2011 Speed Street
May 27, 2011
The Deal: Far too often, concertgoers go to a national act’s show well after it begins so they can miss the “crappy opening bands,” but at Food Lion Speed Street 2011, that would have been a sad mistake. The act to see for the night was Charlotte’s own Fusebox Poet, who won 106.5 The End’s battle of the bands for the time slot between Paper Tongues and Everclear on the Miller Lite stage. Rain and bad weather plagued Fusebox Poet throughout their involvement in the competition, with baseball-sized hail at the preliminary round and mega-thunderstorms at the finals. Singer/keyboardist Drew Cyphers said the rain started just as he walked onto the Speed Street stage for sound check and he just looked up at the sky and thought, “Really?!”
The Good: Despite a slow start due to bad weather and some technical foul-ups, Fusebox Poet, in their color-themed outfits matching their new t-shirt design, really got in their groove. Fans and casual passersby trickled in slowly toward the stage while the band got its sound locked in during the initial couple songs. Bassist Dave McGarry’s brutal scream at the end of the first song, “Ashes and Apologies,” let everybody know that Fusebox was on the Speed Street scene. It was the third song, “Lifeline,” when things really started to click (pun intended, as Drummer Pat Gerasia begins this song with drum rim clicks), and by the end of the song, Pat’s floor tom sounded absolutely epic. The crowd had grown considerably by that point. Pat said after the show, “The weather sucked and we were really bummed out, so I didn’t look out [into the crowd] at first. But after awhile, I looked out and was like, [pauses and smiles] ‘Yeah.’” When their last song “Clean” rolled around, the faces in the crowd had multiplied exponentially, and Fusebox Poet closed its set to roaring applause.
The Bad: As the band tore into its opening song, the rain stopped, but other issues cropped up in its place. Technical difficulties swallowed the first line of Drew’s vocals, and he threw his hands in the air, watching his words fly in unamplified futility into the night. The instrumental mix was not quite right for the first couple of songs, causing a bit of a short circuit in Fusebox Poet’s usual cohesion. Drew’s vocals were a little off from his usual spot-on pitch while he adapted to relying on stage monitor speakers to hear the rest of the band. In the smaller clubs, Drew said, you can hear the drums acoustically and the keys and guitars straight from their amps instead of through the P.A., which took some adjustment on the band’s part. Fusebox Poet’s usual lighting spectacle of fluorescent ballasts and lighted “ego boxes” paled in comparison to the blazing bulbs of the big stage, but better to be dwarfed by the stage’s bigger lighting than by other bands’ bigger sound.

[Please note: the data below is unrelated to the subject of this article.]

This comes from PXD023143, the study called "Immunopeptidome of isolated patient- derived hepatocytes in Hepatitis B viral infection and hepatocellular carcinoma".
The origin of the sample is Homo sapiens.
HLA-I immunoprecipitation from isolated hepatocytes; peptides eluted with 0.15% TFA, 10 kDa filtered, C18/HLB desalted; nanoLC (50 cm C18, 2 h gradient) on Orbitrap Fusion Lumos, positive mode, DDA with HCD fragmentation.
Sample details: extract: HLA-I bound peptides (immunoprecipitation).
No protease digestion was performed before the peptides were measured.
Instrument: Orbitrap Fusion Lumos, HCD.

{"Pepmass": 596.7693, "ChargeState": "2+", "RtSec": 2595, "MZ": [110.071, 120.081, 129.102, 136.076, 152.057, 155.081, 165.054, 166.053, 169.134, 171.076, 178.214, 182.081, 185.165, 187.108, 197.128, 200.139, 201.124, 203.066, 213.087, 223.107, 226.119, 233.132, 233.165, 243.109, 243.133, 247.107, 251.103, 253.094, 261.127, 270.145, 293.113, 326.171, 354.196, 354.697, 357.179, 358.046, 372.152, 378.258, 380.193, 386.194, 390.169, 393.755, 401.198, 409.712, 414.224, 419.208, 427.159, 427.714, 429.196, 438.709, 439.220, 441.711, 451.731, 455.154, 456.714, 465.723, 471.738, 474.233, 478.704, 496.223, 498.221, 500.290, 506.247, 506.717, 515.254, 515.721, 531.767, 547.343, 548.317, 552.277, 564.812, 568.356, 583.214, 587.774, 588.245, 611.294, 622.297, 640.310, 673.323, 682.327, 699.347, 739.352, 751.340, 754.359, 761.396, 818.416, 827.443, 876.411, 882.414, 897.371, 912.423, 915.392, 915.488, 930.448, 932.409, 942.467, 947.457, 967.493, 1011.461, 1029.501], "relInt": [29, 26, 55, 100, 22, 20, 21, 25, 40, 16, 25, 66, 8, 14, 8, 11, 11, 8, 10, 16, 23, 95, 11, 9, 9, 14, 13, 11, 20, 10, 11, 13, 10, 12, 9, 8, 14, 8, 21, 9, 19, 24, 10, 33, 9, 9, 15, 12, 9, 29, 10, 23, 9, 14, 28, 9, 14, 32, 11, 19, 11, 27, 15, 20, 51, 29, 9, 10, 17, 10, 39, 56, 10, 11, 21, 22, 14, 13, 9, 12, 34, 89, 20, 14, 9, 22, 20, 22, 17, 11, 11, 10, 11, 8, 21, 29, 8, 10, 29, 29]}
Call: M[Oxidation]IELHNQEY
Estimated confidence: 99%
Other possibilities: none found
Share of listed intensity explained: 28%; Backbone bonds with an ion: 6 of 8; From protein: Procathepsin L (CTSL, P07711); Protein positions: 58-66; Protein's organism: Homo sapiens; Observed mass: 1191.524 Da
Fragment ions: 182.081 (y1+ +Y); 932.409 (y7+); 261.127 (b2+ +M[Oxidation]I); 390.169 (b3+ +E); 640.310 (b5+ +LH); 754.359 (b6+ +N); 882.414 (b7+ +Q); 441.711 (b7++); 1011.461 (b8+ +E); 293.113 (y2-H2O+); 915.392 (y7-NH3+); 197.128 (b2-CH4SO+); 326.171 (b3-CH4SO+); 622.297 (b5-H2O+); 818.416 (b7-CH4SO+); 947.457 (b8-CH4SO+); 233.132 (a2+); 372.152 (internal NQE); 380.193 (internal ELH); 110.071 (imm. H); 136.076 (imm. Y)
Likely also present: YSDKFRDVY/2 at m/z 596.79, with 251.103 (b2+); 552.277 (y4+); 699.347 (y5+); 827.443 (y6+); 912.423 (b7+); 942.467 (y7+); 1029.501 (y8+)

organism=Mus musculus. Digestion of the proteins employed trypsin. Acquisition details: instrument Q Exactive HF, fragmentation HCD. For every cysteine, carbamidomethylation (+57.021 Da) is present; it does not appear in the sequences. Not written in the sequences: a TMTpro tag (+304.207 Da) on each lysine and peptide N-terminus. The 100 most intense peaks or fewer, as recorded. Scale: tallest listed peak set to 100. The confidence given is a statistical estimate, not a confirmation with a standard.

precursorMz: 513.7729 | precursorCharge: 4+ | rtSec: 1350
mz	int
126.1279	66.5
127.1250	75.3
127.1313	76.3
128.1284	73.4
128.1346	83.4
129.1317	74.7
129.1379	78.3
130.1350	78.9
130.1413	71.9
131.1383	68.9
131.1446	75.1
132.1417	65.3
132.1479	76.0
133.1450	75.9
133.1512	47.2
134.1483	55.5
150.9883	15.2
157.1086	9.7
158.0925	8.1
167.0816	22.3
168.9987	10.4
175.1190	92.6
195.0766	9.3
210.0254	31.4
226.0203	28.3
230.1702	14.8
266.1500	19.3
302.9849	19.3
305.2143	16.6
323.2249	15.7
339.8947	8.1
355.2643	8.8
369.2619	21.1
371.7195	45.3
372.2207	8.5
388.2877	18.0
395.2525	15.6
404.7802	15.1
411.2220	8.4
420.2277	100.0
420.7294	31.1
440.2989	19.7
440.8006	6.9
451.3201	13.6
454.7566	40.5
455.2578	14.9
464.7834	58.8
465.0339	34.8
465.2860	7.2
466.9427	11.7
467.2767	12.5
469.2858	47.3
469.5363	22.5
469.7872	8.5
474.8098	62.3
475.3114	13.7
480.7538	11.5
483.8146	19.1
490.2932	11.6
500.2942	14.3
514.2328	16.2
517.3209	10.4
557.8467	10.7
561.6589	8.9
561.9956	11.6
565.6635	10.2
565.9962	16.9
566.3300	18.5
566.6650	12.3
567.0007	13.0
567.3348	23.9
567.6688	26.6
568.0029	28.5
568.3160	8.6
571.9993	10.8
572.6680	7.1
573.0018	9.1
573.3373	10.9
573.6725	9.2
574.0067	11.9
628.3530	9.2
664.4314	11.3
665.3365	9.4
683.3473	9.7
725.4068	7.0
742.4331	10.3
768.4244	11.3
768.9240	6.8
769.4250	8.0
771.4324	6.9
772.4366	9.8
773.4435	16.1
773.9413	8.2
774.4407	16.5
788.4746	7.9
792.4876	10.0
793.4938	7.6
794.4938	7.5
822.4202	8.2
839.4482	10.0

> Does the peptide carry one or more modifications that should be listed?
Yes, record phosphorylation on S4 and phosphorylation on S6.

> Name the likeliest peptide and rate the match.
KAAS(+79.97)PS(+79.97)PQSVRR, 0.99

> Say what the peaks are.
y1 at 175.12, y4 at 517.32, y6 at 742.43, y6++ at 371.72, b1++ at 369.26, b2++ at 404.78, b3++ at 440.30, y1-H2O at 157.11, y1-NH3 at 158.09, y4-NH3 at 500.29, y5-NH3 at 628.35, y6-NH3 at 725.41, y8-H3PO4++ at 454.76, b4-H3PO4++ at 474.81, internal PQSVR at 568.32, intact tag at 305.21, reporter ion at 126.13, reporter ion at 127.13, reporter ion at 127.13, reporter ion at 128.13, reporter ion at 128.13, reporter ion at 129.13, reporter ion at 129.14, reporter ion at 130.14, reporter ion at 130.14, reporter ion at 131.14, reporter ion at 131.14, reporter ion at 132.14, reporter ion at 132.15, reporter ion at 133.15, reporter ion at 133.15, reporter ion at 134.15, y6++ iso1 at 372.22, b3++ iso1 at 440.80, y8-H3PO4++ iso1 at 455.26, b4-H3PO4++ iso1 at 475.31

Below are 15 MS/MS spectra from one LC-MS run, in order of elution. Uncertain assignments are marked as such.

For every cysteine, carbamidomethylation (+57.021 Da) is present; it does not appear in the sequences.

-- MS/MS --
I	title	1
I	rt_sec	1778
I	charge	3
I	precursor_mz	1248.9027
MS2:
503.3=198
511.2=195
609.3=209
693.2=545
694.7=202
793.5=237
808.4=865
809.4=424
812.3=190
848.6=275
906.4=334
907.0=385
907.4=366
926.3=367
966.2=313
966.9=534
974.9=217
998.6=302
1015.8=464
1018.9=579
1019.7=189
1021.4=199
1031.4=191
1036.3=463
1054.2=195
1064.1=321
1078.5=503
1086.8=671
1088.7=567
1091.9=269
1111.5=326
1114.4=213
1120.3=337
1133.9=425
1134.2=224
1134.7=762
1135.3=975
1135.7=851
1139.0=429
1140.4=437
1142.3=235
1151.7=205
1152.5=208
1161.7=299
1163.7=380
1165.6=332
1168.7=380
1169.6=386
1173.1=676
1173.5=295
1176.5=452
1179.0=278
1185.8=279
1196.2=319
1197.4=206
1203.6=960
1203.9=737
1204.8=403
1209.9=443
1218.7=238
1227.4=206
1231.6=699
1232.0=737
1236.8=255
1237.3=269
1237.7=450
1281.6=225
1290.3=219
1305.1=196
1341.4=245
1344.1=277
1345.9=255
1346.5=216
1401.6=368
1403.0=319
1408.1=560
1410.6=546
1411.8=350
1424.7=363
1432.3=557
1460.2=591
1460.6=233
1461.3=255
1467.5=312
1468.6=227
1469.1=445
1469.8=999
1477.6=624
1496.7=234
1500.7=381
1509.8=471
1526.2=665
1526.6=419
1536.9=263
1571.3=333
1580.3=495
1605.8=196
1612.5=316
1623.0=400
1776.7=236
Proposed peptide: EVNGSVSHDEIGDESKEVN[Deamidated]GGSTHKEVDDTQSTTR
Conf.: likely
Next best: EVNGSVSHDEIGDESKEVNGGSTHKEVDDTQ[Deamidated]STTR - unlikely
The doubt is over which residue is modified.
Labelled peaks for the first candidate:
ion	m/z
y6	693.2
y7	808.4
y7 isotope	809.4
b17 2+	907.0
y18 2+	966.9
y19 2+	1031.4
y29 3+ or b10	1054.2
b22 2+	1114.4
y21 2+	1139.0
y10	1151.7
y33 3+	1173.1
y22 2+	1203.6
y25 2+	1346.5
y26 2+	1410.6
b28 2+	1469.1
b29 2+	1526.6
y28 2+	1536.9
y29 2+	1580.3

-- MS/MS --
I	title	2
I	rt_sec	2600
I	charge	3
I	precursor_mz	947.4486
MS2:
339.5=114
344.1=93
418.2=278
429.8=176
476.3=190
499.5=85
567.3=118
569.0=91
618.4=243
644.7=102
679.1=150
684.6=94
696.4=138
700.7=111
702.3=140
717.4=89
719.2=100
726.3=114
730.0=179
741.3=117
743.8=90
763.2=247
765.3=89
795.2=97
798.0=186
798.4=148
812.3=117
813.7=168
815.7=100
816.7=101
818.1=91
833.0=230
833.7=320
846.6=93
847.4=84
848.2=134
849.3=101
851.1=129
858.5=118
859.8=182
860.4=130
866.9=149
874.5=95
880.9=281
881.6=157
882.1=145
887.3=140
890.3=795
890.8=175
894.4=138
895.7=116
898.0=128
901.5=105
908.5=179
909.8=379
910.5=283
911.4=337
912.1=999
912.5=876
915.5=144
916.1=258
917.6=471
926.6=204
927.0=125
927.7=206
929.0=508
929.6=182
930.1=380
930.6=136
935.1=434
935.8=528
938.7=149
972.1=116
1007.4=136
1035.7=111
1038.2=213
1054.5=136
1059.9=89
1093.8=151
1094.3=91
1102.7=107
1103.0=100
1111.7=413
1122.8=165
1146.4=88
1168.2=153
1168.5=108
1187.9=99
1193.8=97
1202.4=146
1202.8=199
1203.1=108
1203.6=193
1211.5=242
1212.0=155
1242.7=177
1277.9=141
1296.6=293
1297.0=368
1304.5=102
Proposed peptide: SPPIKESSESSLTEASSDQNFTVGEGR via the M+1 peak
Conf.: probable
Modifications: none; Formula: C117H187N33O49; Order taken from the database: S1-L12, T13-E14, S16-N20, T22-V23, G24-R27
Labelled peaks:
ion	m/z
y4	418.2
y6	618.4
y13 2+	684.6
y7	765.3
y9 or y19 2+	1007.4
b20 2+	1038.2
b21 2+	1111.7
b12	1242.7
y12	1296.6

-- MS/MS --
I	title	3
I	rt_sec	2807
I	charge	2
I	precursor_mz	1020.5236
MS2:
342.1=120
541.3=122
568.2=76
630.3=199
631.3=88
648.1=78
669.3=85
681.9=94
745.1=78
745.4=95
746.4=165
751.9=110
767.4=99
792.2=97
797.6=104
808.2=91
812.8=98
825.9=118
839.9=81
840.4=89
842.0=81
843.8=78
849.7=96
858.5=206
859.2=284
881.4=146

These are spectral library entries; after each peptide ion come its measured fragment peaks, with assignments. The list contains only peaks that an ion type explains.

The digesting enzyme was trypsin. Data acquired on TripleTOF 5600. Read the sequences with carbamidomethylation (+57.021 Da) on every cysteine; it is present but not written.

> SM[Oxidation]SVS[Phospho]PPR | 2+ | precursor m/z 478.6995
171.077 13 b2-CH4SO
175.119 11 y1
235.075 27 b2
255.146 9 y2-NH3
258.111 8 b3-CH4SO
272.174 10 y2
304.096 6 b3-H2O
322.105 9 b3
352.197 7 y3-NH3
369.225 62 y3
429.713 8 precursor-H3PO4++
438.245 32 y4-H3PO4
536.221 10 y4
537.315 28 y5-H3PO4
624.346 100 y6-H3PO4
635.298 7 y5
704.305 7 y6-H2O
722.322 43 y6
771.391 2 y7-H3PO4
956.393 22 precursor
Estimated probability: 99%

The Verdict: While it looked at first like the rain would put a major damper on what should be fantastic exposure for the band, the weather’s not always the same as the forecast, and it turned out to be the fantastic show Fusebox Poet deserved. (“It was awesome,” guitarist Paul Wright proclaimed.) In the end, the Fused Four found their bearings, and their musical energy transferred well to the larger venue from their customary nightclub surroundings as their Speed Street set blew two signed, national acts off that giant stage.
Ashes & Apologies
Hold the Line (Toto cover)